There are a lot of misconceptions about heraldry. For instance, the idea that every family name has a coat of arms. That’s not true, and those sites which tell you your family has a coat of arms are lying. That coat of arms might have belonged to someone who shared your name (though sometimes they just seem to make it up), but not your family. Because coats of arms have to be granted, almost always to an individual. Then their family and descendants can use it, too.
Another is that coats of arms can only be granted to individuals. No, they can be granted to institutions, too – all kinds of institutions, from regional governments to companies to universities. For instance. Tesco, one of the UK’s biggest supermarket chains, has its own coat of arms – though it doesn’t use it very often.
(In case you’re curious, the cloves on the shield supposedly represent grocery, whilst badgers were used as the supporters because they’re known for good housekeeping.)
Most local governments around the UK have their own coats of arms, and they use local symbols to echo regional identity. Here are a few from around my local area, and I’ll tell you about some of the symbols they use.
Staffordshire Coats of Arms
So there are a few recurring symbols here:
Scythe: The scythe appears on both Keele University’s crest and Stoke-On-Trent’s. The scythe was a symbol used by the Sneyd family, local nobility who actually owned the land which Keele University was built on for 400 years. Stoke is very close to the university.
Knot: The knot is the Staffordshire Knot, a symbol that has been used in Staffordshire since at least the 700s, when it appears on some Anglo-Saxon artifacts. It has been the symbol of the Stafford family since the 1500s, and is now often used to represent the county as a whole.
Fret: The fret is a net (it’s that funny knot on the top right corner of the Keele coat of arms, and the netting on Stoke’s and South Staffs’s arms). It often represents industry, and our area was known for its industry in Victorian times and earlier. It also appears on the arms of many local families.
Stag Head: The stag head, usually on a green background and sometimes with a hunting horn, is used to represent Cannock Chase, a local AONB and former royal forest, meaning it was land preserved for the royal family to hunt on. It’s still the home of a herd of around 800 deer.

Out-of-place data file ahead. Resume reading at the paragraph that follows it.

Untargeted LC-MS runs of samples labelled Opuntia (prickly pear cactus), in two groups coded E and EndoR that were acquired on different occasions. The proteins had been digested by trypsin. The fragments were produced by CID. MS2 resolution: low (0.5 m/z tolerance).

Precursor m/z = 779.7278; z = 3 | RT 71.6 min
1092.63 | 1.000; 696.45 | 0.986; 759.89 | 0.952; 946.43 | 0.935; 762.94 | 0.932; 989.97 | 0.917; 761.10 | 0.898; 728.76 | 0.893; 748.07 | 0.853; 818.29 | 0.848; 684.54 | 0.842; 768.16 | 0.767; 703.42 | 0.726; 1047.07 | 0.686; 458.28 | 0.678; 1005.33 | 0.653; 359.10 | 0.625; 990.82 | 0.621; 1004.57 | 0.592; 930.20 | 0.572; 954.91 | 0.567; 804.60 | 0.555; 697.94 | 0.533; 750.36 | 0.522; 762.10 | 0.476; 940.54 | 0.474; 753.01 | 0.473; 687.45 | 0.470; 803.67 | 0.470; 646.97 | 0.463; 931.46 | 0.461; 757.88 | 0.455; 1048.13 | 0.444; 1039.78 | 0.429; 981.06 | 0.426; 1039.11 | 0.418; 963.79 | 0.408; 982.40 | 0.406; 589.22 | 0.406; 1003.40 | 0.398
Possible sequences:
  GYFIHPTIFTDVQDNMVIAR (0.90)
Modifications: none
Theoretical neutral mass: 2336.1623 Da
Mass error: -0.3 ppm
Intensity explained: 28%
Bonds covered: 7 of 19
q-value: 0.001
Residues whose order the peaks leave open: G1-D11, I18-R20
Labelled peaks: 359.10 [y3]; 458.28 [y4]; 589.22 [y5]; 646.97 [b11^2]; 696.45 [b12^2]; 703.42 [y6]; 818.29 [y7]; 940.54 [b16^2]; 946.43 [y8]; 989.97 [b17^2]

So that’s where I live! Though the symbols are older, most of these coats of arms have been granted since 1950, and they aren’t seen very often in public spaces. There are places, though, that have had coats of arms for hundreds of years, like Portsmouth.
Portsmouth’s Coat of Arms
Portsmouth’s coat of arms occupies a strange place in history stretching right the way back to the birth of heraldry. They appear to be the arms of either William Longechamp or Richard the Lionheart, adopted around the time the town acquired its charter in 1194. They were originally Richard’s arms, but William, his chancellor, adopted them as a sign of respect. The town may also have done the same, to honour them for officially chartering their town. At the time, heraldry was still new, and was only used by a few people.
I loved living in Portsmouth, and part of why was how incorporated the city’s arms are in its image. For instance, they appear on nearly every street sign.
(Yes, that’s a reference to Neil Gaiman’s book of the same title – he’s from Portsmouth.)
It’s also used by the football club, whose stadium I lived very close to.
It was a fascinating time for a nerd like me. You can’t go anywhere in Portsmouth without seeing the arms – they even appear on the drain covers – and people everywhere wear football shirts with this symbol. I bet almost none of them know that it’s actually one of the world’s oldest heraldic images.